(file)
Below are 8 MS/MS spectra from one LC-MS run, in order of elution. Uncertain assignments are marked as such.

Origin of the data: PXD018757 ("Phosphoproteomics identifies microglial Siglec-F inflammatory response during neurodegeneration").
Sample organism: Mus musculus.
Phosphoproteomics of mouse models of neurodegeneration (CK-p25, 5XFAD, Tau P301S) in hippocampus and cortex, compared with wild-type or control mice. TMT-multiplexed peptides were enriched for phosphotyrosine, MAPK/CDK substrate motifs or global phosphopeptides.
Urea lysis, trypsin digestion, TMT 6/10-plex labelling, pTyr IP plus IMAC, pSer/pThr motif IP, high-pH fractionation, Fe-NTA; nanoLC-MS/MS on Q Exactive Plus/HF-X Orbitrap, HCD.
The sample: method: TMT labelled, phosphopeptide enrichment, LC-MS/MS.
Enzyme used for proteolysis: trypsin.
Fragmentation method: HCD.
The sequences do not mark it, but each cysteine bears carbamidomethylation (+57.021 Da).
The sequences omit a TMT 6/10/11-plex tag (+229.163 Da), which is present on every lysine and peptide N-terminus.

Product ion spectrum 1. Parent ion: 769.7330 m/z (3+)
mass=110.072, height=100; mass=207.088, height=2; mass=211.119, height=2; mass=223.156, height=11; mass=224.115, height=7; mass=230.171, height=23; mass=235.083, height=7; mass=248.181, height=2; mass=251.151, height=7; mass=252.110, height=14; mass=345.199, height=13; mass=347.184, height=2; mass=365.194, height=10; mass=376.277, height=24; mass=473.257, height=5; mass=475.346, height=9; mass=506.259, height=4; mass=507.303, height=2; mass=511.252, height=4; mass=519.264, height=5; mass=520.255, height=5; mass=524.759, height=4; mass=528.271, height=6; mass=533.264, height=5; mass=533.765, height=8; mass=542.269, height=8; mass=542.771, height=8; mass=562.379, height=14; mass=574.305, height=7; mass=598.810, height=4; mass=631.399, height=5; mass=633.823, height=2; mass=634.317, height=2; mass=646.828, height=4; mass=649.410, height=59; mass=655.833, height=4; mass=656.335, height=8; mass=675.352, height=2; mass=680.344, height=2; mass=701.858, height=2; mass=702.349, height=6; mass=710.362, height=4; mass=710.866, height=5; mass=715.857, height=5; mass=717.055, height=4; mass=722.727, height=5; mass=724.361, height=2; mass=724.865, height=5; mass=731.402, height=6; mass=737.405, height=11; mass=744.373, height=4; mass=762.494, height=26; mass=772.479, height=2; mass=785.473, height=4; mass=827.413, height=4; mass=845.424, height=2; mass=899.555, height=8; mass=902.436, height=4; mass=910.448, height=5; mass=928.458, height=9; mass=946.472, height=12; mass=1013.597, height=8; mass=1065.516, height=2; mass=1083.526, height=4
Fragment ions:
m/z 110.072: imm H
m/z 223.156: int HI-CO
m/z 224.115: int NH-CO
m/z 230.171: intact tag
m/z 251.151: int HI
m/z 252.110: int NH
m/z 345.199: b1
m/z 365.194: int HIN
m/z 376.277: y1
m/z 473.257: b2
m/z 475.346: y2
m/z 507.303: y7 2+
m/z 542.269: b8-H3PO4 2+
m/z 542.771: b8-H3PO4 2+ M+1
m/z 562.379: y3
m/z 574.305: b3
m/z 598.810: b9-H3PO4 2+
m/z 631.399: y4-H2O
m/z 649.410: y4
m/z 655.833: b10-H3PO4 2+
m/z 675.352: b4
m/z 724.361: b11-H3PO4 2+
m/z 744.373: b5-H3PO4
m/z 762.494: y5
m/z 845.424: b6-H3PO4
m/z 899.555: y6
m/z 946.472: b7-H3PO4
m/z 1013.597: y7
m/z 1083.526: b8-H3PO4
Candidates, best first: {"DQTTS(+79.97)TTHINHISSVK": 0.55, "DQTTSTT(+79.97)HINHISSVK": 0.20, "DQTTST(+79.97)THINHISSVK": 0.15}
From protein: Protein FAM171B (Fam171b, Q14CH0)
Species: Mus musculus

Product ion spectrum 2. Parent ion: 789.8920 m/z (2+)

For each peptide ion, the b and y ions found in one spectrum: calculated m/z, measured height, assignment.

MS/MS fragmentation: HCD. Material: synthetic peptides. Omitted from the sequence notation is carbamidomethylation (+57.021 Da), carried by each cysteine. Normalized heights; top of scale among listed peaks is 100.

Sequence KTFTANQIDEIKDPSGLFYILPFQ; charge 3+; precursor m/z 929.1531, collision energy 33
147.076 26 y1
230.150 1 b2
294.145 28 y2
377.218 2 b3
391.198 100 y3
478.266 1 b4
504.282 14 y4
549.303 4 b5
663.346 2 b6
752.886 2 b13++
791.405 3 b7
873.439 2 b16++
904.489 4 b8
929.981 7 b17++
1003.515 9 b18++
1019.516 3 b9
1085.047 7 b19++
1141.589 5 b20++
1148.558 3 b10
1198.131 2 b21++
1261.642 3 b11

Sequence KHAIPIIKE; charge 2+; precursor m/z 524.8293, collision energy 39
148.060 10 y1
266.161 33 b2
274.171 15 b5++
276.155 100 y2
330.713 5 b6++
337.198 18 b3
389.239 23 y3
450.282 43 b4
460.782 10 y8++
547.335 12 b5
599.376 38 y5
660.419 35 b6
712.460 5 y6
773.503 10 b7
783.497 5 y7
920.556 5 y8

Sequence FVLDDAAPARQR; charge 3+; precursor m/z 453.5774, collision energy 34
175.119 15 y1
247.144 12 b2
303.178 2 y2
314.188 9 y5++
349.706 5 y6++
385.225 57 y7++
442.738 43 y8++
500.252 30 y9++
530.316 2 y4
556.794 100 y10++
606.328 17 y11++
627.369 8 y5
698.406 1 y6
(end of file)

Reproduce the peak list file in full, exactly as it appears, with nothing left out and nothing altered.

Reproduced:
Below are 8 MS/MS spectra from one LC-MS run, in order of elution. Uncertain assignments are marked as such.

Origin of the data: PXD018757 ("Phosphoproteomics identifies microglial Siglec-F inflammatory response during neurodegeneration").
Sample organism: Mus musculus.
Phosphoproteomics of mouse models of neurodegeneration (CK-p25, 5XFAD, Tau P301S) in hippocampus and cortex, compared with wild-type or control mice. TMT-multiplexed peptides were enriched for phosphotyrosine, MAPK/CDK substrate motifs or global phosphopeptides.
Urea lysis, trypsin digestion, TMT 6/10-plex labelling, pTyr IP plus IMAC, pSer/pThr motif IP, high-pH fractionation, Fe-NTA; nanoLC-MS/MS on Q Exactive Plus/HF-X Orbitrap, HCD.
The sample: method: TMT labelled, phosphopeptide enrichment, LC-MS/MS.
Enzyme used for proteolysis: trypsin.
Fragmentation method: HCD.
The sequences do not mark it, but each cysteine bears carbamidomethylation (+57.021 Da).
The sequences omit a TMT 6/10/11-plex tag (+229.163 Da), which is present on every lysine and peptide N-terminus.

Product ion spectrum 1. Parent ion: 769.7330 m/z (3+)
mass=110.072, height=100; mass=207.088, height=2; mass=211.119, height=2; mass=223.156, height=11; mass=224.115, height=7; mass=230.171, height=23; mass=235.083, height=7; mass=248.181, height=2; mass=251.151, height=7; mass=252.110, height=14; mass=345.199, height=13; mass=347.184, height=2; mass=365.194, height=10; mass=376.277, height=24; mass=473.257, height=5; mass=475.346, height=9; mass=506.259, height=4; mass=507.303, height=2; mass=511.252, height=4; mass=519.264, height=5; mass=520.255, height=5; mass=524.759, height=4; mass=528.271, height=6; mass=533.264, height=5; mass=533.765, height=8; mass=542.269, height=8; mass=542.771, height=8; mass=562.379, height=14; mass=574.305, height=7; mass=598.810, height=4; mass=631.399, height=5; mass=633.823, height=2; mass=634.317, height=2; mass=646.828, height=4; mass=649.410, height=59; mass=655.833, height=4; mass=656.335, height=8; mass=675.352, height=2; mass=680.344, height=2; mass=701.858, height=2; mass=702.349, height=6; mass=710.362, height=4; mass=710.866, height=5; mass=715.857, height=5; mass=717.055, height=4; mass=722.727, height=5; mass=724.361, height=2; mass=724.865, height=5; mass=731.402, height=6; mass=737.405, height=11; mass=744.373, height=4; mass=762.494, height=26; mass=772.479, height=2; mass=785.473, height=4; mass=827.413, height=4; mass=845.424, height=2; mass=899.555, height=8; mass=902.436, height=4; mass=910.448, height=5; mass=928.458, height=9; mass=946.472, height=12; mass=1013.597, height=8; mass=1065.516, height=2; mass=1083.526, height=4
Fragment ions:
m/z 110.072: imm H
m/z 223.156: int HI-CO
m/z 224.115: int NH-CO
m/z 230.171: intact tag
m/z 251.151: int HI
m/z 252.110: int NH
m/z 345.199: b1
m/z 365.194: int HIN
m/z 376.277: y1
m/z 473.257: b2
m/z 475.346: y2
m/z 507.303: y7 2+
m/z 542.269: b8-H3PO4 2+
m/z 542.771: b8-H3PO4 2+ M+1
m/z 562.379: y3
m/z 574.305: b3
m/z 598.810: b9-H3PO4 2+
m/z 631.399: y4-H2O
m/z 649.410: y4
m/z 655.833: b10-H3PO4 2+
m/z 675.352: b4
m/z 724.361: b11-H3PO4 2+
m/z 744.373: b5-H3PO4
m/z 762.494: y5
m/z 845.424: b6-H3PO4
m/z 899.555: y6
m/z 946.472: b7-H3PO4
m/z 1013.597: y7
m/z 1083.526: b8-H3PO4
Candidates, best first: {"DQTTS(+79.97)TTHINHISSVK": 0.55, "DQTTSTT(+79.97)HINHISSVK": 0.20, "DQTTST(+79.97)THINHISSVK": 0.15}
From protein: Protein FAM171B (Fam171b, Q14CH0)
Species: Mus musculus

Product ion spectrum 2. Parent ion: 789.8920 m/z (2+)

For each peptide ion, the b and y ions found in one spectrum: calculated m/z, measured height, assignment.

MS/MS fragmentation: HCD. Material: synthetic peptides. Omitted from the sequence notation is carbamidomethylation (+57.021 Da), carried by each cysteine. Normalized heights; top of scale among listed peaks is 100.

Sequence KTFTANQIDEIKDPSGLFYILPFQ; charge 3+; precursor m/z 929.1531, collision energy 33
147.076 26 y1
230.150 1 b2
294.145 28 y2
377.218 2 b3
391.198 100 y3
478.266 1 b4
504.282 14 y4
549.303 4 b5
663.346 2 b6
752.886 2 b13++
791.405 3 b7
873.439 2 b16++
904.489 4 b8
929.981 7 b17++
1003.515 9 b18++
1019.516 3 b9
1085.047 7 b19++
1141.589 5 b20++
1148.558 3 b10
1198.131 2 b21++
1261.642 3 b11

Sequence KHAIPIIKE; charge 2+; precursor m/z 524.8293, collision energy 39
148.060 10 y1
266.161 33 b2
274.171 15 b5++
276.155 100 y2
330.713 5 b6++
337.198 18 b3
389.239 23 y3
450.282 43 b4
460.782 10 y8++
547.335 12 b5
599.376 38 y5
660.419 35 b6
712.460 5 y6
773.503 10 b7
783.497 5 y7
920.556 5 y8

Sequence FVLDDAAPARQR; charge 3+; precursor m/z 453.5774, collision energy 34
175.119 15 y1
247.144 12 b2
303.178 2 y2
314.188 9 y5++
349.706 5 y6++
385.225 57 y7++
442.738 43 y8++
500.252 30 y9++
530.316 2 y4
556.794 100 y10++
606.328 17 y11++
627.369 8 y5
698.406 1 y6